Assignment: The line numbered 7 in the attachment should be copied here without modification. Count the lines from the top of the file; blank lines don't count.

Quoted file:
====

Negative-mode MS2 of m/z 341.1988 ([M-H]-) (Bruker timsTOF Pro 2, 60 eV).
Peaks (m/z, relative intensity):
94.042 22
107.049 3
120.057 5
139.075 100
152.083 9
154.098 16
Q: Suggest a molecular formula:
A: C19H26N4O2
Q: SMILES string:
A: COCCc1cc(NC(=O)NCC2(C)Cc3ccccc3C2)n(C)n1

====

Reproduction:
152.083 9